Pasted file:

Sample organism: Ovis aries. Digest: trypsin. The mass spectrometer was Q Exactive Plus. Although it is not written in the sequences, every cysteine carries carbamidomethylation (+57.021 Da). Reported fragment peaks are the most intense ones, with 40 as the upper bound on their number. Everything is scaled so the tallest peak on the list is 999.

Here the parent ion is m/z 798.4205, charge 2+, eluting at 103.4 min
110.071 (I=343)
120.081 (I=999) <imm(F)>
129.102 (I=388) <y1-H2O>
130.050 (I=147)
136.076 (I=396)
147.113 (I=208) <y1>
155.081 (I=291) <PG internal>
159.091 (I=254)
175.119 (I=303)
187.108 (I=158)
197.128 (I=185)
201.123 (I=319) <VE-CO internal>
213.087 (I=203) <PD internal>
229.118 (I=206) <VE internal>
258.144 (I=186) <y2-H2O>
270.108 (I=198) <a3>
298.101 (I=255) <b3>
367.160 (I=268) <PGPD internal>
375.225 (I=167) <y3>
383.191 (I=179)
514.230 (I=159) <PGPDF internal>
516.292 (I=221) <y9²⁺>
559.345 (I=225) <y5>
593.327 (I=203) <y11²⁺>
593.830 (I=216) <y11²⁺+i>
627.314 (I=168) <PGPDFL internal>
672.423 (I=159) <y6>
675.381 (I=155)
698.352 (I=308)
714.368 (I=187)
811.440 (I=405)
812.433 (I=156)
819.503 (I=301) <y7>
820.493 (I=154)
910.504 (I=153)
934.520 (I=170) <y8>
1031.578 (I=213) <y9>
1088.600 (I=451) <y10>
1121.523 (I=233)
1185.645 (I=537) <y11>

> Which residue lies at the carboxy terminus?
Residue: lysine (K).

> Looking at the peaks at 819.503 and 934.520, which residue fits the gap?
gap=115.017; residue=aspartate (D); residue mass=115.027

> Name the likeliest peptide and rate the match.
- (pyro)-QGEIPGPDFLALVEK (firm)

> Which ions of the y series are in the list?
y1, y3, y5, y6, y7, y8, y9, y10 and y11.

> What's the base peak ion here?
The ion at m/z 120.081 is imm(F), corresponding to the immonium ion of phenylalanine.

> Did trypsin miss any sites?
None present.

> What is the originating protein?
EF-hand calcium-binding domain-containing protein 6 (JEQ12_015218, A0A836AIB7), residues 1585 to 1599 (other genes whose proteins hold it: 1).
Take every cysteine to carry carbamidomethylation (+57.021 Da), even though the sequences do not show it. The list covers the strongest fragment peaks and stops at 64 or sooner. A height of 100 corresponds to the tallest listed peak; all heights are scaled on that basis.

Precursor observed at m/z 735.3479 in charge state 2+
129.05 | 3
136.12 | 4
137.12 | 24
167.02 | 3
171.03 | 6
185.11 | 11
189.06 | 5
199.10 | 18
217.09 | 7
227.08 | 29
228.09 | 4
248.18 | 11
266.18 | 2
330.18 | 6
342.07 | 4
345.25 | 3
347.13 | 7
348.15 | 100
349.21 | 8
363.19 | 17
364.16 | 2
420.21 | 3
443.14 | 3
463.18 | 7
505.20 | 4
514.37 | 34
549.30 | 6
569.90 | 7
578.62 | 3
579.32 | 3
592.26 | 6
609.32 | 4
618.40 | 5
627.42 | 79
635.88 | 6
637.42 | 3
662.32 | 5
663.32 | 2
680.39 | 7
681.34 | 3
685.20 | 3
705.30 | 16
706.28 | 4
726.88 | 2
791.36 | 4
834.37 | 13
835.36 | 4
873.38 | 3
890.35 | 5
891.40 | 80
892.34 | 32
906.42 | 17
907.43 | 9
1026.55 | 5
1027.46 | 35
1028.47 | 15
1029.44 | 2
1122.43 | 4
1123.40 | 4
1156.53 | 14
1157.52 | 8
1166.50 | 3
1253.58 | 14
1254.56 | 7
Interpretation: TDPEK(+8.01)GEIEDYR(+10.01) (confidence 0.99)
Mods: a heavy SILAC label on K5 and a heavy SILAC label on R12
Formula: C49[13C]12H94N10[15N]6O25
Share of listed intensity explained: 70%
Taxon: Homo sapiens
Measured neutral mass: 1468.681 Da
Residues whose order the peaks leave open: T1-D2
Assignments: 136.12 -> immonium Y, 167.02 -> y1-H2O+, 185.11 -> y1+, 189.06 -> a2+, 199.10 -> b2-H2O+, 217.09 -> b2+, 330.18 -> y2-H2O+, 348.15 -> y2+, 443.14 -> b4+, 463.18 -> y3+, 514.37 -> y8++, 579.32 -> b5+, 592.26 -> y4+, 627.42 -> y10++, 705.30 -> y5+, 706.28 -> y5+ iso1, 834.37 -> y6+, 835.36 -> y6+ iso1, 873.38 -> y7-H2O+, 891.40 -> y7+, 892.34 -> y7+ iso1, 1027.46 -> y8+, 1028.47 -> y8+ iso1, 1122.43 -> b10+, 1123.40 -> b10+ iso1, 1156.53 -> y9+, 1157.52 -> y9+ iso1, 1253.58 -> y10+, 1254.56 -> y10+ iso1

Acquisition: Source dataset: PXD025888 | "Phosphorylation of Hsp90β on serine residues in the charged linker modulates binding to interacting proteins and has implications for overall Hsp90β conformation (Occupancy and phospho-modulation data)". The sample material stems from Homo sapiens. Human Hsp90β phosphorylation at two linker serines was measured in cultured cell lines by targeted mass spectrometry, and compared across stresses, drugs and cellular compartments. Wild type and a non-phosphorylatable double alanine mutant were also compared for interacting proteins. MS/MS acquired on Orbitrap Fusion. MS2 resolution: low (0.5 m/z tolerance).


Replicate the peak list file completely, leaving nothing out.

Sample organism: Ovis aries. Digest: trypsin. The mass spectrometer was Q Exactive Plus. Although it is not written in the sequences, every cysteine carries carbamidomethylation (+57.021 Da). Reported fragment peaks are the most intense ones, with 40 as the upper bound on their number. Everything is scaled so the tallest peak on the list is 999.

Here the parent ion is m/z 798.4205, charge 2+, eluting at 103.4 min
110.071 (I=343)
120.081 (I=999) <imm(F)>
129.102 (I=388) <y1-H2O>
130.050 (I=147)
136.076 (I=396)
147.113 (I=208) <y1>
155.081 (I=291) <PG internal>
159.091 (I=254)
175.119 (I=303)
187.108 (I=158)
197.128 (I=185)
201.123 (I=319) <VE-CO internal>
213.087 (I=203) <PD internal>
229.118 (I=206) <VE internal>
258.144 (I=186) <y2-H2O>
270.108 (I=198) <a3>
298.101 (I=255) <b3>
367.160 (I=268) <PGPD internal>
375.225 (I=167) <y3>
383.191 (I=179)
514.230 (I=159) <PGPDF internal>
516.292 (I=221) <y9²⁺>
559.345 (I=225) <y5>
593.327 (I=203) <y11²⁺>
593.830 (I=216) <y11²⁺+i>
627.314 (I=168) <PGPDFL internal>
672.423 (I=159) <y6>
675.381 (I=155)
698.352 (I=308)
714.368 (I=187)
811.440 (I=405)
812.433 (I=156)
819.503 (I=301) <y7>
820.493 (I=154)
910.504 (I=153)
934.520 (I=170) <y8>
1031.578 (I=213) <y9>
1088.600 (I=451) <y10>
1121.523 (I=233)
1185.645 (I=537) <y11>

> Which residue lies at the carboxy terminus?
Residue: lysine (K).

> Looking at the peaks at 819.503 and 934.520, which residue fits the gap?
gap=115.017; residue=aspartate (D); residue mass=115.027

> Name the likeliest peptide and rate the match.
- (pyro)-QGEIPGPDFLALVEK (firm)

> Which ions of the y series are in the list?
y1, y3, y5, y6, y7, y8, y9, y10 and y11.

> What's the base peak ion here?
The ion at m/z 120.081 is imm(F), corresponding to the immonium ion of phenylalanine.

> Did trypsin miss any sites?
None present.

> What is the originating protein?
EF-hand calcium-binding domain-containing protein 6 (JEQ12_015218, A0A836AIB7), residues 1585 to 1599 (other genes whose proteins hold it: 1).
Take every cysteine to carry carbamidomethylation (+57.021 Da), even though the sequences do not show it. The list covers the strongest fragment peaks and stops at 64 or sooner. A height of 100 corresponds to the tallest listed peak; all heights are scaled on that basis.

Precursor observed at m/z 735.3479 in charge state 2+
129.05 | 3
136.12 | 4
137.12 | 24
167.02 | 3
171.03 | 6
185.11 | 11
189.06 | 5
199.10 | 18
217.09 | 7
227.08 | 29
228.09 | 4
248.18 | 11
266.18 | 2
330.18 | 6
342.07 | 4
345.25 | 3
347.13 | 7
348.15 | 100
349.21 | 8
363.19 | 17
364.16 | 2
420.21 | 3
443.14 | 3
463.18 | 7
505.20 | 4
514.37 | 34
549.30 | 6
569.90 | 7
578.62 | 3
579.32 | 3
592.26 | 6
609.32 | 4
618.40 | 5
627.42 | 79
635.88 | 6
637.42 | 3
662.32 | 5
663.32 | 2
680.39 | 7
681.34 | 3
685.20 | 3
705.30 | 16
706.28 | 4
726.88 | 2
791.36 | 4
834.37 | 13
835.36 | 4
873.38 | 3
890.35 | 5
891.40 | 80
892.34 | 32
906.42 | 17
907.43 | 9
1026.55 | 5
1027.46 | 35
1028.47 | 15
1029.44 | 2
1122.43 | 4
1123.40 | 4
1156.53 | 14
1157.52 | 8
1166.50 | 3
1253.58 | 14
1254.56 | 7
Interpretation: TDPEK(+8.01)GEIEDYR(+10.01) (confidence 0.99)
Mods: a heavy SILAC label on K5 and a heavy SILAC label on R12
Formula: C49[13C]12H94N10[15N]6O25
Share of listed intensity explained: 70%
Taxon: Homo sapiens
Measured neutral mass: 1468.681 Da
Residues whose order the peaks leave open: T1-D2
Assignments: 136.12 -> immonium Y, 167.02 -> y1-H2O+, 185.11 -> y1+, 189.06 -> a2+, 199.10 -> b2-H2O+, 217.09 -> b2+, 330.18 -> y2-H2O+, 348.15 -> y2+, 443.14 -> b4+, 463.18 -> y3+, 514.37 -> y8++, 579.32 -> b5+, 592.26 -> y4+, 627.42 -> y10++, 705.30 -> y5+, 706.28 -> y5+ iso1, 834.37 -> y6+, 835.36 -> y6+ iso1, 873.38 -> y7-H2O+, 891.40 -> y7+, 892.34 -> y7+ iso1, 1027.46 -> y8+, 1028.47 -> y8+ iso1, 1122.43 -> b10+, 1123.40 -> b10+ iso1, 1156.53 -> y9+, 1157.52 -> y9+ iso1, 1253.58 -> y10+, 1254.56 -> y10+ iso1

Acquisition: Source dataset: PXD025888 | "Phosphorylation of Hsp90β on serine residues in the charged linker modulates binding to interacting proteins and has implications for overall Hsp90β conformation (Occupancy and phospho-modulation data)". The sample material stems from Homo sapiens. Human Hsp90β phosphorylation at two linker serines was measured in cultured cell lines by targeted mass spectrometry, and compared across stresses, drugs and cellular compartments. Wild type and a non-phosphorylatable double alanine mutant were also compared for interacting proteins. MS/MS acquired on Orbitrap Fusion. MS2 resolution: low (0.5 m/z tolerance).